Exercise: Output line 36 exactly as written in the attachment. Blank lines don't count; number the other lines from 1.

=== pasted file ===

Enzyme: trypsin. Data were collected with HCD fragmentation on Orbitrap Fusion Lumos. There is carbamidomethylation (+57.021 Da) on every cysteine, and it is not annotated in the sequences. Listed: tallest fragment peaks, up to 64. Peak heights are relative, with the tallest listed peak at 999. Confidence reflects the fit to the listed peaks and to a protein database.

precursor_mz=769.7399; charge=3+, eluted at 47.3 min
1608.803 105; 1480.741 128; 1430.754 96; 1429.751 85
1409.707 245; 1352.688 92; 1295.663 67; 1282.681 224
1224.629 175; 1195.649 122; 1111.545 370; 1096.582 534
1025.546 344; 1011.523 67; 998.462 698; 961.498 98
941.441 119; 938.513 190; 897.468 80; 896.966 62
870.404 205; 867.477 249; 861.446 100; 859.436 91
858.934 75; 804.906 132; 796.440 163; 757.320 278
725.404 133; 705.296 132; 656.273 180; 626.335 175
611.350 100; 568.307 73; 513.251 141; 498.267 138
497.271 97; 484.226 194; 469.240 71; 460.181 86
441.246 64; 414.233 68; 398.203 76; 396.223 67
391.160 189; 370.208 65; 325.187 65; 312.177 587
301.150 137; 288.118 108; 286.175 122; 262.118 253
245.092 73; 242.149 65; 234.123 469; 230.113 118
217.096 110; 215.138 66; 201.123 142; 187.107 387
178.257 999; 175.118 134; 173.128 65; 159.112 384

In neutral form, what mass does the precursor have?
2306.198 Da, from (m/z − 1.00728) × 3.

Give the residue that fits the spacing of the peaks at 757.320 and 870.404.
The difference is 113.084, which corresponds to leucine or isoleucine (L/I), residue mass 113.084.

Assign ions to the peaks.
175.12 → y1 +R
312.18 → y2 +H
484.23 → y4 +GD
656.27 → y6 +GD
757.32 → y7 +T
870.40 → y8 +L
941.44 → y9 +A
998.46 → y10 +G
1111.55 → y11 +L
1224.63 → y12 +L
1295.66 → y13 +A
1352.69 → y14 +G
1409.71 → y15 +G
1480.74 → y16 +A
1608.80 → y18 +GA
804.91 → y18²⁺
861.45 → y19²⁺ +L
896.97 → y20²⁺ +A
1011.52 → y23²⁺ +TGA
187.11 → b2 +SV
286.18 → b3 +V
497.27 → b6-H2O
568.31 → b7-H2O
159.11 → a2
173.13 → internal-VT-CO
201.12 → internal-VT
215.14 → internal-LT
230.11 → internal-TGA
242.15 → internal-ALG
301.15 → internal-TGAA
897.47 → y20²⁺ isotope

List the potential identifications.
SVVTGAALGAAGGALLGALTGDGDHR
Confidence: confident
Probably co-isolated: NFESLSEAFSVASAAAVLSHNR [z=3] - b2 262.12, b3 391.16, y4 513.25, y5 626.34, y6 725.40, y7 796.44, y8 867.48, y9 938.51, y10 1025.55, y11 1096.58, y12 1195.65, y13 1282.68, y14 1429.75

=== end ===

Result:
1409.71 → y15 +G